That said, the name totally suits me. Weiss, Blanc, White. Indeed, one of the most beautiful objects in the world is a blank sheet of 8.5 x 11 inch typing paper, homologue of my name, worthy of the most beautiful landscape. White indicates all the pleasures of my existence: the sheet of writing paper, the tablecloth, the bedsheet, museum walls, even the cosmic void of the Milky Way – all leading to reverie, inspiration…and anguish. But if I love Barthes’ book, it is especially for its first sentence: ‘It is said that by means of ascesis certain Buddhists can see an entire landscape in a fava bean.’ I love landscapes, I love miniatures, I love fava beans, magic or not, to the point that I once formulated – in a little text on marionettes and dolls (a vast category which for me includes the fava bean that represents the infant Christ hidden in the galette des rois and the Twelfth Night cake) – the Principle of the Fava: ‘We have no need to animate these objects, we dare not even touch them, for it is they who manipulate us.’ The vegetable garden is indeed a magical place, and we shall never finish discovering its secrets…
As for me, I see my landscape, if not my destiny, in a cabbage. A fine beginning for a culinary autobiography. In the Alice B. Toklas Cookbook (1954), Toklas, the friend of Gertrude Stein, criticises American cuisine of the epoch: ‘The French never add Tabasco, ketchup or Worcestershire sauce…’ Several years before my birth my father’s aunt, who lived in the Bronx, taught my mother to cook Hungarian stuffed cabbage as my father liked it (a basic recipe, made with beef and rice, but without the typical Hungarian addition of sour cream, so that the dish remained kosher) by adding an ingredient that I have never once encountered in a Hungarian recipe: Heinz ketchup. (I would like to digress slightly and insist on the fact that the typical French prejudice against ketchup is based on pure ignorance, for a true homemade ketchup can be as complex as any chutney, a veritable culinary catalyst.) My father was pleased. Years afterwards, my mother improved on the recipe, by adding, among other savoury things, both the requisite sour cream and the somewhat unusual Worcestershire sauce. My father was still pleased. Such is my paradigmatic stuffed cabbage. A stuffed cabbage to love, a stuffed cabbage to transgress. Transmission, transgression. I can’t seem to dissociate the two. That said, I should insist that my mother, a wonderful cook, transmitted to me very, very little of her cultural heritage, mostly lost with all else during the war. Even this ‘Hungarian’ recipe wasn’t exactly destined for me. Such recipes – where taste, tradition and love meet – are at first created for an individual, before being carefully transcribed for posterity. Such is what is called a ‘family recipe’ (recette de grand-mère). But for the lack of living grandparents, this one was indirectly transmitted through my paternal aunt. Not much of a recipe. But in any case, rather than exchanging recipes, my mother and I exchange techniques, utensils, foodstuffs, tales. Rather than dishes, she continues to teach me the means of adapting, understanding, loving. Not recipes, but sensibility. Not cuisine, but receptivity.
In one of my first articles, ‘Psychopompomania’, dealing with glossolalia in modernist poetry, I noted that the name of Antonin Artaud’s mother, Euphrasie, means in her native Greek, ‘beautiful locution’ (euphrasia) or ‘to rejoice’ (euphrainein), the latter most probably etymologically linked to the word ‘frenzy’ (phrenisis). Such a frenzy well describes the relation between Artaud and his maternal tongue, whence the folly of his poetry. Coincidentally, the name of my mother – who also lived through the Holocaust, and who like my father lost almost everything (but how many languages need one speak to survive? Polish, Russian, Yiddish, Lithuanian, German, English…certainly not Latin!) – Is Eulalia Barbara: this opposes ‘beautiful language’ to a type of logical argument. (In medieval logic, BARBARA is the first term in a mnemonic system to recall the syllogism of the form AAA.) Such an opposition may well explain certain of the rhetorical strategies of this autobiography, and of my thought processes in general. But Barbara also obviously evokes barbarism, impropriety, incorrectness, solecism; literally, the use of sounds and words foreign to a language. Such is the condition of all language in diaspora, the malin génie of the most striking contemporary writing. To love barbarisms is to love montage, hybridity, fusion – the preconditions of all inventivity, literary, culinary and otherwise. My mother had never – up to this moment – seen her entire name in print: Eulalia Barbara Prus Raczkowska-Weisz. (In becoming Lala Weiss upon her arrival in the New World, she sacrificed five As and two Zs.)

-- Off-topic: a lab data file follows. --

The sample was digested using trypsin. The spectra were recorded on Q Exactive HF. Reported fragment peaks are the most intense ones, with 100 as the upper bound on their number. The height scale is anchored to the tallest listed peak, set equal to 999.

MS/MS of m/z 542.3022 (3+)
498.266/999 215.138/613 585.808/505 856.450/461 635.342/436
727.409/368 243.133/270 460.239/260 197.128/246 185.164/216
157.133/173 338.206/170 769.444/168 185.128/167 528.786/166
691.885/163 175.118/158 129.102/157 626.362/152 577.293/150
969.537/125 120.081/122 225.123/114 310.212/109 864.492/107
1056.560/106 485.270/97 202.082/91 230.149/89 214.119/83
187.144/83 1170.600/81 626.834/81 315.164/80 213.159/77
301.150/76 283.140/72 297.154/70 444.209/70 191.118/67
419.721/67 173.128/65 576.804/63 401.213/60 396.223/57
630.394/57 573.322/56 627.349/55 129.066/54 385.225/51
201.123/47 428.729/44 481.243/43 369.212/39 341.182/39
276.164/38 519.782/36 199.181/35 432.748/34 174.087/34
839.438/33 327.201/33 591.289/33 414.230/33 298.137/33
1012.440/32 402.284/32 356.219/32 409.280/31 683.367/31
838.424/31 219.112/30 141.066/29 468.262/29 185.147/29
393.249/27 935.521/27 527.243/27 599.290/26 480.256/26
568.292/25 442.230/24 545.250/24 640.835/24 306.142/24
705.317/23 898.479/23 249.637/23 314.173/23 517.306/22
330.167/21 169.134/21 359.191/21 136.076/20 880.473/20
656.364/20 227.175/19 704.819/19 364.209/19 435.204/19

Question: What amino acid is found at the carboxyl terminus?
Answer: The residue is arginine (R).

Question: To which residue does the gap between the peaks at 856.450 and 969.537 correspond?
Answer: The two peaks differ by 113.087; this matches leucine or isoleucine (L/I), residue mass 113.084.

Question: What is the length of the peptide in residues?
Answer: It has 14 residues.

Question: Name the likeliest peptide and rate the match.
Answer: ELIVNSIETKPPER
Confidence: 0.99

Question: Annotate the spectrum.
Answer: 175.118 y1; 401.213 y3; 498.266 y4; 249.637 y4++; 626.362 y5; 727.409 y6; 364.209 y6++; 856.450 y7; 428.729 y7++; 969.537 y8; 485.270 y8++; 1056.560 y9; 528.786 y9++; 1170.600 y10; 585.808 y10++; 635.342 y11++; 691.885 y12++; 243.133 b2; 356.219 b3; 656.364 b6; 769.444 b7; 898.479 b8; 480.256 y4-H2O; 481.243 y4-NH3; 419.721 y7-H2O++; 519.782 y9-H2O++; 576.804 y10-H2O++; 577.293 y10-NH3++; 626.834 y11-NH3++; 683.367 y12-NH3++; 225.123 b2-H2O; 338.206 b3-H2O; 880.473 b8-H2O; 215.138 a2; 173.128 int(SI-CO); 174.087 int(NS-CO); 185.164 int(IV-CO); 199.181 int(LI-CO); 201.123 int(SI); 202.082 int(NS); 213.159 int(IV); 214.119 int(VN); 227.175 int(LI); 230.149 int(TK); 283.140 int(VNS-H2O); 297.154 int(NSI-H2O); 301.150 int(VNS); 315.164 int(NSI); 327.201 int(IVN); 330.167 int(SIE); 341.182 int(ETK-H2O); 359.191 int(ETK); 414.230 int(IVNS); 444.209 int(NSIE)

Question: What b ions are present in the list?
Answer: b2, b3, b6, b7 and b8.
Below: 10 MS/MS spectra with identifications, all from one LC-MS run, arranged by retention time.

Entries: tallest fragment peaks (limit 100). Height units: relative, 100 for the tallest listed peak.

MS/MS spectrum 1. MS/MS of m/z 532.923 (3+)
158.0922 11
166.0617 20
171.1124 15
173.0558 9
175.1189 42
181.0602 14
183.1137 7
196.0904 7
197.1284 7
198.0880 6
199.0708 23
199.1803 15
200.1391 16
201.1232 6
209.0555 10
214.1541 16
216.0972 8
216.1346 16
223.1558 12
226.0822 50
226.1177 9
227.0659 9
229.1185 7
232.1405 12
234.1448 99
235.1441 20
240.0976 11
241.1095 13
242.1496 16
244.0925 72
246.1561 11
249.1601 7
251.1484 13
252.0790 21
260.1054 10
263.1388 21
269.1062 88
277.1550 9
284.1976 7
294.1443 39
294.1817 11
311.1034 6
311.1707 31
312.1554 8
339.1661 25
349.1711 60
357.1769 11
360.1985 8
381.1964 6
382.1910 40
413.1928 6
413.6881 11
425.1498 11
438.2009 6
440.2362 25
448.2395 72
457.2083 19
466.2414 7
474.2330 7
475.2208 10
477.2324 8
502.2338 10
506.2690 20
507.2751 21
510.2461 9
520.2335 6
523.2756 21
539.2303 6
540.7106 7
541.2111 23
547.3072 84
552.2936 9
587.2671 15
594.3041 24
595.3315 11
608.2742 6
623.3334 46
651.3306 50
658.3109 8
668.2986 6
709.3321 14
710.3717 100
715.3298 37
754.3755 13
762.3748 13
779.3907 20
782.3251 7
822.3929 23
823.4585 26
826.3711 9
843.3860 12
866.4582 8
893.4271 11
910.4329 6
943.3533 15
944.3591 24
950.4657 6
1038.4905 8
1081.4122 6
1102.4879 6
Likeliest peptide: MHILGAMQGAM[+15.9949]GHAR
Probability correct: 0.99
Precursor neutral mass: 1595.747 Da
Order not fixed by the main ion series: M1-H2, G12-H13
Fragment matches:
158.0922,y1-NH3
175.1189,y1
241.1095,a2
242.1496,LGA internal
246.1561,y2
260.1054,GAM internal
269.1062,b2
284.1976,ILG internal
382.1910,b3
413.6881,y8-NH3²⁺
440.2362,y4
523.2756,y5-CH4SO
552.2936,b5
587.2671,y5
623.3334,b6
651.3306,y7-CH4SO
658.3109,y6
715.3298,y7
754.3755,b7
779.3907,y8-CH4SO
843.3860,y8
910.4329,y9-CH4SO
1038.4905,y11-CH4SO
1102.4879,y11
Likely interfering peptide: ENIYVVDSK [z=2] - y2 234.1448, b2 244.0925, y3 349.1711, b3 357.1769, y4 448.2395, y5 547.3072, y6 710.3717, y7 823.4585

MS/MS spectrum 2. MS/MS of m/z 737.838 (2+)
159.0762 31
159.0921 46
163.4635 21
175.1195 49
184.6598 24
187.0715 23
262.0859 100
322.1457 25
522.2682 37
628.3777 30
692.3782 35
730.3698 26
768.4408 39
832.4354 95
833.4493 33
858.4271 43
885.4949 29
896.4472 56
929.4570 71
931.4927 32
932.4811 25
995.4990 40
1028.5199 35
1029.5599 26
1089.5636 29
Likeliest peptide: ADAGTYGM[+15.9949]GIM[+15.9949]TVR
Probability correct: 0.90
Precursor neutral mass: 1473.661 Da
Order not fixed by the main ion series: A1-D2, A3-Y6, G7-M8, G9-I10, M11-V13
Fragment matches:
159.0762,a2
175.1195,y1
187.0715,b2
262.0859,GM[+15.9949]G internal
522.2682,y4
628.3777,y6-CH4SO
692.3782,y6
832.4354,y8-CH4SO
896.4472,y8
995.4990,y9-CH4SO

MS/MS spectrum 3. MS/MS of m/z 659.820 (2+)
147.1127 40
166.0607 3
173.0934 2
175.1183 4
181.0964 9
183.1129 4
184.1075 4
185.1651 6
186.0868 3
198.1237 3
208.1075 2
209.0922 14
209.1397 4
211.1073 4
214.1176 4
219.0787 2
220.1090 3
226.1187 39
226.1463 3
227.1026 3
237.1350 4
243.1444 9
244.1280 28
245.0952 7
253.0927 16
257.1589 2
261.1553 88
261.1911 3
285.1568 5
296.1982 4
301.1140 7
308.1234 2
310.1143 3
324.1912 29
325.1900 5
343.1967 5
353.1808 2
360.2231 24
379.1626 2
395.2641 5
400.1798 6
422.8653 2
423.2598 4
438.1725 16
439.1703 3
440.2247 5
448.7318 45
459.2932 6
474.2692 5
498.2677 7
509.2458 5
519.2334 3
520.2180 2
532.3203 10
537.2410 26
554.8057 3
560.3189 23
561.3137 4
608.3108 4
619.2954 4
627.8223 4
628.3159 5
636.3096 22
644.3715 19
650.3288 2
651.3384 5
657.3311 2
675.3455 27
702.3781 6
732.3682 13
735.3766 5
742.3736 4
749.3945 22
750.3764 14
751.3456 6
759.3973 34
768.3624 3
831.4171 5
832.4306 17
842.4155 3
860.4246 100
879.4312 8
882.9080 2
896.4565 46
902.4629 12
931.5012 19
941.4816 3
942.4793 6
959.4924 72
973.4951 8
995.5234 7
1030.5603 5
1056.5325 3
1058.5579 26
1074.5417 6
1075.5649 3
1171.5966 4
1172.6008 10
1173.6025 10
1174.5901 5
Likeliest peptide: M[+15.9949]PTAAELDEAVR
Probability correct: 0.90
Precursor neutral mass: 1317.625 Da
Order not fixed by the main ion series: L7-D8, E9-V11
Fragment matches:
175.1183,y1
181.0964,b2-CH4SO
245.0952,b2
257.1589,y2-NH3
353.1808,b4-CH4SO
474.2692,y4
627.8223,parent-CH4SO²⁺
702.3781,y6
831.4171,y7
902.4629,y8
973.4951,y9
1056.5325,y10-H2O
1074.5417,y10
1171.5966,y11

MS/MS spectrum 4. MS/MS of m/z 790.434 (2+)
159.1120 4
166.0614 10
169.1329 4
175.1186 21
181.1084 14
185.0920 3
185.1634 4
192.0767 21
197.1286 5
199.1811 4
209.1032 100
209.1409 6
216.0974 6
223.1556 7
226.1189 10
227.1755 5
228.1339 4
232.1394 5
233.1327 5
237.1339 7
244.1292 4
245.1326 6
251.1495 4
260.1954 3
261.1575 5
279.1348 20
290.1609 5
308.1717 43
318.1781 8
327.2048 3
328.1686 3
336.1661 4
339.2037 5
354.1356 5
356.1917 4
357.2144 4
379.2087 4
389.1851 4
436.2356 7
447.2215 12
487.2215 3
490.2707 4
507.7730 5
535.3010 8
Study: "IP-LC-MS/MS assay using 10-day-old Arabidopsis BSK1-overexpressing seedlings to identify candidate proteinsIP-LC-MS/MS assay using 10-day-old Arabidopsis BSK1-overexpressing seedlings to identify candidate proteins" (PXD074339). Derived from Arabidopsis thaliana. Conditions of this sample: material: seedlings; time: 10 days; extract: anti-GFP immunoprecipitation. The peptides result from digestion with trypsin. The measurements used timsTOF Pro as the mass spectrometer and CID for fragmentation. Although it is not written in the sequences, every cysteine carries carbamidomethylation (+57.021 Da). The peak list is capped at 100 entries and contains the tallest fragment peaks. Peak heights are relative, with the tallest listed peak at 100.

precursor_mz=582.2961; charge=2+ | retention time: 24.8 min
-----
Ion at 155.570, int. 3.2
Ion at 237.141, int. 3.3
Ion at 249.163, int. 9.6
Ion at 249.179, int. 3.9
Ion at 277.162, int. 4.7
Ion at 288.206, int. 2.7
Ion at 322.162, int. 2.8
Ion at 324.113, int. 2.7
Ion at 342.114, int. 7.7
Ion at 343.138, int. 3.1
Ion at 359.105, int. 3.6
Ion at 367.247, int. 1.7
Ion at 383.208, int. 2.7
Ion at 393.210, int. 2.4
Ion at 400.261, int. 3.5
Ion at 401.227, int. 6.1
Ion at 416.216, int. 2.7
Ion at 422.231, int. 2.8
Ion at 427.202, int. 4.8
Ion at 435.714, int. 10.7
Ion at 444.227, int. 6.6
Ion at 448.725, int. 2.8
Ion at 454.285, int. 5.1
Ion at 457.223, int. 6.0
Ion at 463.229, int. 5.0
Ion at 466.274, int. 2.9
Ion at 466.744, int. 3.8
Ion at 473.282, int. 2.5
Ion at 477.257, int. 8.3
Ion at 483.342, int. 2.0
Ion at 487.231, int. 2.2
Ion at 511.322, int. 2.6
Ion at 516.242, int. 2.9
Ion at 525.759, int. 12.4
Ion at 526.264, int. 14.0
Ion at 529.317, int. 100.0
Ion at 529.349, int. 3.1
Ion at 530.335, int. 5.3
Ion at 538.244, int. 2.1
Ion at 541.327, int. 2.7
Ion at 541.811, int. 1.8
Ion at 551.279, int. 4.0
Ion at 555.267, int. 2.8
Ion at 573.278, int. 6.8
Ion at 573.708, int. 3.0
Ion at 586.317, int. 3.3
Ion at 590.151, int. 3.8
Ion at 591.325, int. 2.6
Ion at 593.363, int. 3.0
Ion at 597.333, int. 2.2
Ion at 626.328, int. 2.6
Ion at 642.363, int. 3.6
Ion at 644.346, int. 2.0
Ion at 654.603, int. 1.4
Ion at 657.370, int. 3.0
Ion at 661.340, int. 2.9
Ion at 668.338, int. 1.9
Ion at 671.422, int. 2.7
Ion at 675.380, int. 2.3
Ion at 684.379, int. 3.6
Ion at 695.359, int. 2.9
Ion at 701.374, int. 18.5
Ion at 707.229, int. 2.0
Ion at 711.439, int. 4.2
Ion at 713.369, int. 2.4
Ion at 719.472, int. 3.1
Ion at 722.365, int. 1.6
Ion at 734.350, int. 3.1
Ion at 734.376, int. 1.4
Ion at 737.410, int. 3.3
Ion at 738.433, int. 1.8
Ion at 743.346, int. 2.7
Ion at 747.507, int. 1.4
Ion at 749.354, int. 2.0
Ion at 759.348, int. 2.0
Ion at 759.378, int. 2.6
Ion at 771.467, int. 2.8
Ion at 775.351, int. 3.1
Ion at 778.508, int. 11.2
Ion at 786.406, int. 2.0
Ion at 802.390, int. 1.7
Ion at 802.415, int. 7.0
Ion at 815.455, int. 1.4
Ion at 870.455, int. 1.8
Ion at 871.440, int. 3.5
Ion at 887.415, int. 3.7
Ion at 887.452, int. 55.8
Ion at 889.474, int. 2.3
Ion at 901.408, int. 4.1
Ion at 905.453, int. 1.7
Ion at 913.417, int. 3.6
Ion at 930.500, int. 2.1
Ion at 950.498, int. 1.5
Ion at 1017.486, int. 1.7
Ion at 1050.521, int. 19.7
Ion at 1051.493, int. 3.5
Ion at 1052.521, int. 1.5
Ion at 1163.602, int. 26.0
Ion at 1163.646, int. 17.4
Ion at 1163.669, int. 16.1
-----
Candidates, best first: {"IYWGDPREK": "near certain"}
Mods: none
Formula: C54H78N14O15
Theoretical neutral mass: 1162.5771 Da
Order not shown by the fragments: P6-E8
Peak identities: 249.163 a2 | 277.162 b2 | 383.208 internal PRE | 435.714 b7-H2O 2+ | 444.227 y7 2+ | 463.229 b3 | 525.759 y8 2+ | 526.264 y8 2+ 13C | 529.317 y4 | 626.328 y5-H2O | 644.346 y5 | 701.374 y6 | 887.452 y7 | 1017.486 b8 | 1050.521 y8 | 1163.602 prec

I have before me the coat of arms of the Prus clan, which the Raczkowski family had the right to bear: on a simple field of azur appears a crux imissa with a double traversal curiously lacking the right half of the inferior traversal. A truncated cross, nearly zedified. The escutcheon supports a helmet from which appears an armoured hand yielding a broadsword, the entirety surrounded by stylised leaves which demand very little imagination to be seen as those of a Savoy cabbage. A bit of anamorphosis would do the trick. For if one finds things as banal as leak stems on coats of arms, why not cabbage leaves? In 1690, the great specialist of the heraldic arts, Philipp Jakob Spener, seeking the relations between botany and blazonry, noted that certain people named Choux (cabbage) or Chaux chose for their coats of arms plants of the Brassica family. Were they any less happy than those who had the right to the Ficus, the Lilium, the Carduus, the Spina, the Trifolium, the Nymphea…?
Who am I? The escutcheon leaves are decorative, the leaves of paper melancholic, the cabbage leaves emblematic. The blazonry leaves mark a certain annihilating nostalgia, the leaves of paper evoke creative anguish, the cabbage leaves incarnate an ever-increasing joie de vivre. I am this past that I escape. I am what I write at this instant. I am what I shall cook tomorrow. A cabbage leaf may serve as guarantor of a name, swaddling of an infant, continuity of a tradition, metaphor of a book… or of a shroud. Leaf of life, leaf of death.
This text is an excerpt from Autobiographie dans un chou farci (Mercure de France, 2006), as translated by the author.
Allen S. Weiss
Allen S. Weiss’s essays appear in HEAT series 1 and 2.Read more